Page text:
Top 20 Big 12 2020 NFL Draft Prospects to Watch

Oklahoma's CeeDee Lamb could end up as one of the first wide receivers taken in next year's draft

The Big 12 has been the butt of jokes for years around the NFL draft. That might have changed in 2019.

 

The offense-heavy conference had 26 players selected in this year’s draft, an average of 2.6 players per team. While that trailed the SEC’s NFL factory (4.6 picks per team), it put the Big 12 in line with the Big Ten (2.9) and Pac-12 (2.8). Meanwhile, with just two draft picks per team, the ACC brought up the rear this year among power conferences.

 

The Big 12’s success in this year’s draft owes in large part to the Oklahoma Sooners, who have won the league title four years running. Nearly a third of the conference’s total selections played their college ball in Norman. Looking ahead, OU accounts for six of the Big 12’s top 20 NFL prospects in 2020.

 

Note: Players are listed in alphabetical order

 

JaQuan Bailey, DL, Iowa State (Sr., 6-2, 251)

Bailey proved to be one of the more disruptive players in the Big 12 this season coming off the edge. He notched 14.5 tackles for a loss in 2018, ranking eighth overall in the conference. Given how hard the ISU defense usually plays, count on Bailey keeping his foot on the gas this season and finishing with a strong senior campaign.

 

Jordyn Brooks, LB, Texas Tech (Sr., 6-1, 240)

Tech teammate Dakota Allen received most of the accolades last year, but Brooks actually led the Red Raiders in tackles with 84. At 6-foot-1, 240 pounds, the Houstonian has the size to play inside linebacker at the next level. A new defensive scheme under first-year head coach Matt Wells may provide Brooks with an opportunity to better showcase his physical abilities.

 

Grant Calcaterra, TE/WR, Oklahoma (Jr., 6-4, 221)

Much like ex-teammate and current Baltimore Raven Mark Andrews, Calcaterra plays more of a flex tight end position. He won’t blow away opposing defenders with his blocking, but you’re drafting Calcaterra for his soft hands and ability to find openings in the middle of the field.

 

Calcaterra may decide he needs another year in school, but it shouldn’t come as a surprise if he puts his name in the draft as an early entry at the conclusion of the 2019 season. He has already put plenty of spectacular catches on film.

 

Samuel Cosmi, OL, Texas (R-So., 6-6, 295)

Cosmi was a revelation at right tackle for the Longhorns in ‘18. As a redshirt freshman, he started the final 13 games of the year and became the most dependable member of offensive line coach Herb Hand’s improved unit.

 

Cosmi may not have enough seasoning at the end of the 2019 season to leave early for the draft. If he does stick around for another year, Cosmi could have a chance to be an early selection in the 2021 draft.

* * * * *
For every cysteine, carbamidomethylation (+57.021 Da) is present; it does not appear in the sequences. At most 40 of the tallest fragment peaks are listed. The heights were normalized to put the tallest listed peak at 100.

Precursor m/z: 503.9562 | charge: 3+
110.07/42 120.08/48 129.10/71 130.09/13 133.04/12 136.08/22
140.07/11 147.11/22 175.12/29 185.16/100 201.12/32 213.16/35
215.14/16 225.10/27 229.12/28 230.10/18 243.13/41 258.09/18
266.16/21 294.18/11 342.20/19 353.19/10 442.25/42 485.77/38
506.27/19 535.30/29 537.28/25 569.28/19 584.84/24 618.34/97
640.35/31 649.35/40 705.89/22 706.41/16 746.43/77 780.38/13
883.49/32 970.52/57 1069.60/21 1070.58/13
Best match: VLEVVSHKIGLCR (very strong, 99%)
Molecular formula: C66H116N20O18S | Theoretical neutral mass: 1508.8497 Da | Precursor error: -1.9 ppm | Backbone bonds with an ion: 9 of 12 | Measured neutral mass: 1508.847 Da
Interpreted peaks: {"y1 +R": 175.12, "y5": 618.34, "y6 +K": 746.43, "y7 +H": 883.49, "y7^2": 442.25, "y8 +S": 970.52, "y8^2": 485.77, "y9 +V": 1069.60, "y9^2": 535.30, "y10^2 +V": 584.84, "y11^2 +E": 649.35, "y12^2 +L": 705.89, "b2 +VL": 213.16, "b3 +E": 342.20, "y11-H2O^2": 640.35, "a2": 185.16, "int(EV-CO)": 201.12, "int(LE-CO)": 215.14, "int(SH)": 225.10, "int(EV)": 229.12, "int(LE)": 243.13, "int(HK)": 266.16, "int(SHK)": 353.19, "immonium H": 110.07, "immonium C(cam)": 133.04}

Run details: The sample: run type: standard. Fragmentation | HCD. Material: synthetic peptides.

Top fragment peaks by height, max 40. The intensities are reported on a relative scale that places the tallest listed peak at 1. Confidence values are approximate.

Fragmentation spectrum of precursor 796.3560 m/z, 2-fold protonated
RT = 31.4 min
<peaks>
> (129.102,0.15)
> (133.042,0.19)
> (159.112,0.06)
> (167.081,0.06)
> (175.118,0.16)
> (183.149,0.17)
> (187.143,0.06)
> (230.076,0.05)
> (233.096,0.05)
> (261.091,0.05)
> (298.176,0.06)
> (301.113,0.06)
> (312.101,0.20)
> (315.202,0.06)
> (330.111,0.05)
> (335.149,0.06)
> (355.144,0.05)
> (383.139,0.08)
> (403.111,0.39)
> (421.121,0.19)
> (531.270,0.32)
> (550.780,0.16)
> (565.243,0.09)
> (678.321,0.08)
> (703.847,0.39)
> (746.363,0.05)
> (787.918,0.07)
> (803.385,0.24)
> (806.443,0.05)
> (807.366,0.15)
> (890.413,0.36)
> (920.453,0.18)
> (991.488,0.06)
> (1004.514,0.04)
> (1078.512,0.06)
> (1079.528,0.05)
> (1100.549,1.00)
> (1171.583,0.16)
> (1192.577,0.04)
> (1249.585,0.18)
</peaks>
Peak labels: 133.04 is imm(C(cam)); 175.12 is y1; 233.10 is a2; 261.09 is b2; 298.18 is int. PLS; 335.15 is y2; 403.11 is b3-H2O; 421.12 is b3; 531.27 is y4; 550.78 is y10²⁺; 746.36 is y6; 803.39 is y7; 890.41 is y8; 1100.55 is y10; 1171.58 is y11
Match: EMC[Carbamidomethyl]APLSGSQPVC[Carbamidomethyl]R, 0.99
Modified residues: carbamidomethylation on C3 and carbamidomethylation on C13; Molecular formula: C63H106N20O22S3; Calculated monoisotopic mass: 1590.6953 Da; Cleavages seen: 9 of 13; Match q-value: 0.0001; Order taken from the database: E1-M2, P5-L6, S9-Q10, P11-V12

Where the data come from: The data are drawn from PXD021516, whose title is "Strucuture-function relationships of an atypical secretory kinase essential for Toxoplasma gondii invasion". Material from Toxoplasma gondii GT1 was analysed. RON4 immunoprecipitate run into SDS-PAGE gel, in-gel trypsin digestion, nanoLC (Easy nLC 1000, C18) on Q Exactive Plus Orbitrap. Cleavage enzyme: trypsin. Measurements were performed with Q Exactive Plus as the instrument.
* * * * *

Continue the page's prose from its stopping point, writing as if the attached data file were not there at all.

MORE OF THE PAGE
Greg Eisworth, DB, Iowa State (R-Jr., 6-0, 198)

Eisworth may seem like a surprising addition to this list, but people who have been paying attention to what the Cyclones are doing on defense know what a physical force he is in their secondary. The 2018 Big 12 Defensive Newcomer of the Year led ISU with 87 tackles as a redshirt sophomore.

 

Eisworth is everything NFL teams are looking for in a hybrid safety. He should shoot up draft boards this year.

 

Neville Gallimore, DL, Oklahoma (R-Sr., 6-2, 330)

Defense has been a sore spot for the Sooners recently, and new defensive coordinator Alex Grinch is counting on Gallimore to anchor that side of the ball this year. The massive Canadian stepped up his game at nose tackle last year, signaling he’s up to the task.

 

Gallimore stands to gain from OU’s move to a one-gap scheme on the defensive line, which will provide him with more of a chance to make impact plays for the Sooners.

 

Chuba Hubbard, RB, Oklahoma State (R-So., 6-1, 207)

Hubbard will have a chance to step into the spotlight this year after playing second fiddle as a redshirt freshman in ‘18 for Justice Hill. When Hill went down late in the year, Hubbard handled the load on the ground for the Cowboys, rushing for more than 400 yards and five touchdowns in the final four games of the year.

 

Given how much OSU coach Mike Gundy likes to feed the ball to his bell cows, don’t be shocked if a big ‘19 campaign motivates Hubbard to head out early for the draft.

 

Creed Humphrey, OL, Oklahoma (R-So., 6-5, 325)

OU just sent four offensive linemen to the NFL in the 2019 draft. Once Humphrey decides to leave, it will mean all five starters from the Sooners’ 2018 line will be in the pros.

 

OU offensive line coach Bill Bedenbaugh talks glowingly of Humphrey, who will anchor a unit featuring a significant number of new faces this year.

 

Jalen Hurts, QB, Oklahoma (Sr., 6-2, 219)

After three years at Alabama, Hurts has a reputation as a high-character player whom coaches want in their locker rooms. His ability to play QB on the pro level is less certain.

 

By transferring to OU for his final season, Hurts will get a shot to show NFL scouts what he can do in an offense that has produced the No. 1 overall pick in the last two drafts. Hurts doesn’t have the tools to rise that high on draft boards, but he will have every opportunity to improve his stock.